Your view of God, as Tozer taught, is the most important thing about you. In short, your theology matters. Your understanding of God is the driving force of your life.
Therefore, you better determine your view of God is correct. Your view of God must be right, because if it is skewed everything else in your life twisted.
For example, if you believe in your own supremacy, then your worship will be man-centered and empty. On the other hand, if you live your life dwelling on the supremacy of God, then your worship will be God-centered, Christ-driven and full.
You view of God influences everything about you. It influences the way you pray. Your theology influences the way you treat others. Your belief in God guides your decision-making, your work ethic, your family life, your marriage, your career, your study habits at school, and so much more. So, once again, you must work everyday at having a correct and biblical view of God.
Perhaps the following lesson called “Cat and Dog Theology” will help us understand the value of good, biblical theology. I apologize for not knowing the author, but I think he or she nails the difference between good theology and bad theology.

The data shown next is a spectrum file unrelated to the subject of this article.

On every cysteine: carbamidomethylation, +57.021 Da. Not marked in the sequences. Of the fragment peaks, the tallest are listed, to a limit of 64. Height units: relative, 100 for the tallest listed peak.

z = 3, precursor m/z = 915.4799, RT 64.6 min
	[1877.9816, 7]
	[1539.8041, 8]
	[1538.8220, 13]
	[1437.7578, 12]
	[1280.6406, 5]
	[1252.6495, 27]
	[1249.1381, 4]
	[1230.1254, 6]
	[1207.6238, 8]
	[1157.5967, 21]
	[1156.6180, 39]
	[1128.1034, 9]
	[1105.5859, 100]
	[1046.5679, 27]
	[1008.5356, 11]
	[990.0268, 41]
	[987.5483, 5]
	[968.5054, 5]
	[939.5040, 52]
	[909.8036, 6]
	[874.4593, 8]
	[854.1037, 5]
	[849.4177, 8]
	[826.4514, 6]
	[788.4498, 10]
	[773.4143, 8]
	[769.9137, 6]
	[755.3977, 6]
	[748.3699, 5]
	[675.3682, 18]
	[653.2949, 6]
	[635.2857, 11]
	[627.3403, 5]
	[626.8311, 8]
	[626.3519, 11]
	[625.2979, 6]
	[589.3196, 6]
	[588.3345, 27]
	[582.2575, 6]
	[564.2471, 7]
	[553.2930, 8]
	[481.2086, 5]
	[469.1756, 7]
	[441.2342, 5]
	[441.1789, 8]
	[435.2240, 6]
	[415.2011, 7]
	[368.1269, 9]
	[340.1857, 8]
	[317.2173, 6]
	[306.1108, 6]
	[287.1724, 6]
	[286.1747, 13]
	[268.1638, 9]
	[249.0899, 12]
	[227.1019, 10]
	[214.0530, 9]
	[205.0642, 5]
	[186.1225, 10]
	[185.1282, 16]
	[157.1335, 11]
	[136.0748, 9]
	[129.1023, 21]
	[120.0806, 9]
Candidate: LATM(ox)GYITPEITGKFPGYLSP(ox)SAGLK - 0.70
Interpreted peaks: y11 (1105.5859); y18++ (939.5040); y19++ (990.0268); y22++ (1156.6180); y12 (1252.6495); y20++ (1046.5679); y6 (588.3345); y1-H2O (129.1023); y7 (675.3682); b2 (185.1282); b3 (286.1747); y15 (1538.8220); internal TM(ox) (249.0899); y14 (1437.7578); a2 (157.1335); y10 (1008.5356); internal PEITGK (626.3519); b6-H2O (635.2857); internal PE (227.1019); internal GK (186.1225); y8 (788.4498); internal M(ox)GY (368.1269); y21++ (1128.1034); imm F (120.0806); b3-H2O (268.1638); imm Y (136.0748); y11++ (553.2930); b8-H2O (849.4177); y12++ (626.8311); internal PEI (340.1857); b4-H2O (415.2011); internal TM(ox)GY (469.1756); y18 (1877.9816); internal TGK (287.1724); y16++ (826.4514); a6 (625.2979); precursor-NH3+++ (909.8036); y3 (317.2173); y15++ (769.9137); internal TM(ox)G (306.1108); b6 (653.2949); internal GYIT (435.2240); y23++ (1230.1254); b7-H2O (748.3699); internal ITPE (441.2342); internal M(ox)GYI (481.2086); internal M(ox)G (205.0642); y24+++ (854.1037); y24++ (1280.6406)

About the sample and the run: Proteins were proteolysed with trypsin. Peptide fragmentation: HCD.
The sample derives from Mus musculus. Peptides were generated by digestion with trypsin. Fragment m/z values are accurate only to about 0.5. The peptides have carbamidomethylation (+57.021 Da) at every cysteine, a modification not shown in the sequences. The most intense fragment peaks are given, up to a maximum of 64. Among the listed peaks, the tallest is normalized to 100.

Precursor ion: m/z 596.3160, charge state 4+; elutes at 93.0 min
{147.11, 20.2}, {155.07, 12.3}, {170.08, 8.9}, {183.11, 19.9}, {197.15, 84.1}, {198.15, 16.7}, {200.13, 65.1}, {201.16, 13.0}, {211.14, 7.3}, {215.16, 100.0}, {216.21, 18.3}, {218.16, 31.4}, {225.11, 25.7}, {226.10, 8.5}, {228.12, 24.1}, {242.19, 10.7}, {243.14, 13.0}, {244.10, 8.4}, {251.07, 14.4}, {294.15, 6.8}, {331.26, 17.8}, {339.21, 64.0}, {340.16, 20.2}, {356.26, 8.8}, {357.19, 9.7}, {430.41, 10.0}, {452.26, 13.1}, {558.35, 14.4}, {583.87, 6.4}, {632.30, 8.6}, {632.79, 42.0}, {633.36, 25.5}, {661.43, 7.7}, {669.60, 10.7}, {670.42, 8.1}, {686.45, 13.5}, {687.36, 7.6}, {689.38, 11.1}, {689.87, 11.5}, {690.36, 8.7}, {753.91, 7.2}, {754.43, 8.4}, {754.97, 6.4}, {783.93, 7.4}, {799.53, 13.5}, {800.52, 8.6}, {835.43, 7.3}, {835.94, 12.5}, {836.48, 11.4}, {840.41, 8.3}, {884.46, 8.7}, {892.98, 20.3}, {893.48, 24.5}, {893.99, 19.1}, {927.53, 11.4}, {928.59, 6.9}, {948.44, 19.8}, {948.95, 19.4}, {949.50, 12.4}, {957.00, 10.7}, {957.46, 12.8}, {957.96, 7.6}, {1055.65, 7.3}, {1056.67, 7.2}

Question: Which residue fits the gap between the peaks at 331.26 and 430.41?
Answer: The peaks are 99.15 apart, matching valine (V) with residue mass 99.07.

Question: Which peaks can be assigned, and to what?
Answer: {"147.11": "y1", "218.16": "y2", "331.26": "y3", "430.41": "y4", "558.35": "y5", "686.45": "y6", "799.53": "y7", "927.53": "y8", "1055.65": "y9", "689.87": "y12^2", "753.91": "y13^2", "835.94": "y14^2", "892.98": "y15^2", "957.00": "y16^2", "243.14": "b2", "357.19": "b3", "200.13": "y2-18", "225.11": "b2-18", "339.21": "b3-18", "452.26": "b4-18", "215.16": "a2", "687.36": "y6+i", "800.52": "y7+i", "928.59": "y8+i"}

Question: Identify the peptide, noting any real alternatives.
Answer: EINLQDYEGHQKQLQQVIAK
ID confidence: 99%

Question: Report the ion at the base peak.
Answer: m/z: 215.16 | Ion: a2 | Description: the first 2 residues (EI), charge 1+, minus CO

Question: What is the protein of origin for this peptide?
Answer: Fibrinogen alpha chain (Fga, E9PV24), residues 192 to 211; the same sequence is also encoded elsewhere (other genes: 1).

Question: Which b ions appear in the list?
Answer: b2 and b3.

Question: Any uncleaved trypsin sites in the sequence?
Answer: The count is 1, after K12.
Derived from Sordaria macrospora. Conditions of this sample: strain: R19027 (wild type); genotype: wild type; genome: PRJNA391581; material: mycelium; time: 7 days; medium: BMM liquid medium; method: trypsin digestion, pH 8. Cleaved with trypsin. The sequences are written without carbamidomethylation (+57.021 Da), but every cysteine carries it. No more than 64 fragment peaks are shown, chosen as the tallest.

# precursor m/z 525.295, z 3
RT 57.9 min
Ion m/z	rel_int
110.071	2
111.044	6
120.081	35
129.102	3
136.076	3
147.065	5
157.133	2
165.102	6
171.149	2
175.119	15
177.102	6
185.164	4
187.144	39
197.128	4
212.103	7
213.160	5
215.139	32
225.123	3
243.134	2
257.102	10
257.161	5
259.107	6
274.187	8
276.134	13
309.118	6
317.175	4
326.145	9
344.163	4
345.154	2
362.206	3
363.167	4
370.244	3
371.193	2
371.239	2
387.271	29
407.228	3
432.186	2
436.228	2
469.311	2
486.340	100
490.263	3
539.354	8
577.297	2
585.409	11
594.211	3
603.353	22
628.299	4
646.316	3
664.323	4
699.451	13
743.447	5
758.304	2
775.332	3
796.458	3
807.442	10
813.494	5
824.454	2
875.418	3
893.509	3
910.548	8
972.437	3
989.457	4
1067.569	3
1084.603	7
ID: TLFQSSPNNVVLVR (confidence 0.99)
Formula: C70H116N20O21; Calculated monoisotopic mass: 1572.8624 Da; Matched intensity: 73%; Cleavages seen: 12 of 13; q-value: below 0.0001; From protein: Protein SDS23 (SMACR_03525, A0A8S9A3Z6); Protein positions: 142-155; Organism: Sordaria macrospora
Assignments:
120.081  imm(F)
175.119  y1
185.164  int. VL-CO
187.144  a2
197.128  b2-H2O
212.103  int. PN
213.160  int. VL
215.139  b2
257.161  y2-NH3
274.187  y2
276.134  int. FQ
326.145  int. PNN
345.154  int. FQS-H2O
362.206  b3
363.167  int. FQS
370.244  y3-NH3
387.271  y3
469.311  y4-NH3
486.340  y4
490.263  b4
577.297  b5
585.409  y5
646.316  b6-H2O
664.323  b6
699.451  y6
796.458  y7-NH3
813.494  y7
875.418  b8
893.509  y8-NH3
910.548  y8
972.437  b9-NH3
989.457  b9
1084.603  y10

A friend of mine described it to me the other day, and I thought I would take a shot at using that description to help us understand the truth about Jesus’ judgment on our lives.
The originators of this type of theology use the illustration of cats and dogs, and how they relate to their masters to describe the way people typically respond to God.
Cats think, “God loves me, cares for me, feeds me; therefore, I must be special. Dogs think, “God loves me, cares for me, feeds me; therefore, God must be special.”
Cats are consumed with themselves; dogs are consumed with their master.
Cats use their master to get what they way. Dogs want what their master wants.
It is the difference between me-theology and theology.
It is the difference between God living for us, and us living for God.
It is the difference between God glorifying us, and us glorifying God.
It is the difference between asking “What’s in it for me?” versus asking “What’s in it for God?”
I have discovered when people realize that Jesus suffered in our place, that when Jesus took on our penalty for sin, that when Jesus bore God’s wrath, they have much better understanding of who they and who God is—much like the difference between a cat and a dog.